Another important point that Mr. Rounsaville made, repeatedly, is that he believes that parents and the Board of Education should hold schools accountable for following the policy. When I asked about transparency in the policy and parent feedback, he was very receptive to that. Next steps for his department and the draft policy are to go through a few internal levels, through the CPS law department and then simultaneously onto the website (not yet launched) and to the Board of Education for consideration. A vote may take place on the policy at the BoE's January meeting.

If you have questions, comments, or concerns about the policy or process, please contact Ira Rounsaville directly at 773-553-8384 or irounsaville at

Sunday, October 28, 2012

Testing and Assessment

To use Facebook parlance, CPS testing is what's trending on my Facebook and Twitter feeds lately. As "Common Core" becomes part of parents' lexicon and the effects of testing-based teacher evaluations trickles down, the pitchforks have come out and more parents vocalize their displeasure at testing practices.

As usual, I don't understand what the problem is with testing or assessments.

But back to CPS testing.

To me, it seems that some of this ire could be reduced by using correct nomenclature. As far as I can tell, the only standardized test given is the ISAT. The remaining standardized assessments are just that -- assessments. They are--or should be--used to tailor teaching methods and learning opportunities to students. Not to make a Kindergartener feel like she's failed school at the ripe old age of 6.

Our principal said recently, "If we don't know how students are learning, how can we accurately teach them?" Our school uses STEP assessments to assess students' reading abilities on a quarterly basis. A teacher recently told me that she gets a thrill from the process, although teachers do not assess their own classrooms. My kids get a thrill from the process, which I think must provide them a kind of mental calisthenics in a way that is enjoyable, similar to the way that doing crossword or jigsaw puzzles is enjoyable to me. (Further evidence of the contrarian; the best crossword puzzles are compiled by the AARP.) STEP assessments and levels provide everyone involved--me, my kids, their teacher, the school--an indication of my kids' reading abilities, where they started and where they need to go, what they've mastered and what they need to work on. In some ways, they're a tool to diagnose problems that need help. In other ways, they are a validation of what my kids have accomplished. Why wouldn't I want this checkup on their progress?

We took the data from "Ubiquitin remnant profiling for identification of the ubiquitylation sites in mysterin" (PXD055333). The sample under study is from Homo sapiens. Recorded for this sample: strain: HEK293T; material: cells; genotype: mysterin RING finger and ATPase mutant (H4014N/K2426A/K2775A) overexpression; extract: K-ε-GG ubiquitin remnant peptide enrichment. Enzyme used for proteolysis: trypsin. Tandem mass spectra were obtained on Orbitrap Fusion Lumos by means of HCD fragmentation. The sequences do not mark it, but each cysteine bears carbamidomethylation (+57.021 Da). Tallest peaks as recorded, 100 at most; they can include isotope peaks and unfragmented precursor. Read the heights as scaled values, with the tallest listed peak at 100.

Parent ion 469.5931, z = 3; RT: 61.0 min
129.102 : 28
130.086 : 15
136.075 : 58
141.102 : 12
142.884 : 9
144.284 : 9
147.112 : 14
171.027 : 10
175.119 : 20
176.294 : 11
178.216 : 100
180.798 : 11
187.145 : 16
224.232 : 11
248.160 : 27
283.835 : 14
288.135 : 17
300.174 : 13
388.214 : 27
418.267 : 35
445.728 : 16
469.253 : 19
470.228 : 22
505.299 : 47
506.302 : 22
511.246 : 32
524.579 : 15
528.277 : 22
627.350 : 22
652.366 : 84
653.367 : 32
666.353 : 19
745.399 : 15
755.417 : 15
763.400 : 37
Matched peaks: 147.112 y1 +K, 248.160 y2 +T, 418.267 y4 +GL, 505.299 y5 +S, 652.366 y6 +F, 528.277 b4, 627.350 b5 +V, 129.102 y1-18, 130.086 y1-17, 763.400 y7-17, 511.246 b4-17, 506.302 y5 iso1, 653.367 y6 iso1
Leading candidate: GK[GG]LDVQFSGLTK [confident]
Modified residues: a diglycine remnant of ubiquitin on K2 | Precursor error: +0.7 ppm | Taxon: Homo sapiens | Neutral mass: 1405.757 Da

REACH and MPG or MAP are state- and district-wide examples of benchmarking assessments. CPS lists them as the only required assessments for K-2nd grade. The Tot Who's Not took the MPG two weeks ago, a fact which I only learned when I turned up to volunteer in his class at what turned out to be the end of the testing period. I don't think he would have commented on it otherwise. A few kids were still in upstairs in the computer lab when I walked in at 9:30; the balance of the class was chronicling the experience in their journals. They wrote "I felt hape (happy)/srprzd (surprised)/ankshus (anxious)/wrd (weird)" about their experience, and drew a picture before joining their classmates on the rug for a review of trick words, vocabulary, days of the week, and the weather. Yes, Ben, a five-year-old can know what the word anxious means. A four-year-old named Fallon taught my 15-year-old self  the word "facetious."

I wrote recently that the number or frequency of testing and assessments should not be taken as a sign that a school "teaches to the test." Yet, this seems to be the assumption made by many parents when they realize how many assessments their children must endure in a given year.

The only test I remember taking was the SRA Achievement test, which I took in 3rd-6th grade. The only anxiety I had about my performance on this test was related to my participation in my district's pullout gifted program, which was also the only class in elementary school to assign homework.

However, in cleaning out a filing cabinet recently, I discovered my K-12 academic records, which include teachers' copies of every progress report ever filed, incident reports from the nurse's office, college admissions acceptance cards, testing results, and completed assessments. I only remember taking the SRA Achievement test, but my file reveals a deeper story: Iowa Skills, Stanford Skills, and Comprehensive Tests of Basic Skills tests, and Kaleidoscope, HBK Bookmarks, Boehm Test of Concepts, Metropolitan Readiness Tests, Botel Reading Inventory, and Kuhlmann-Finch Tests assessments.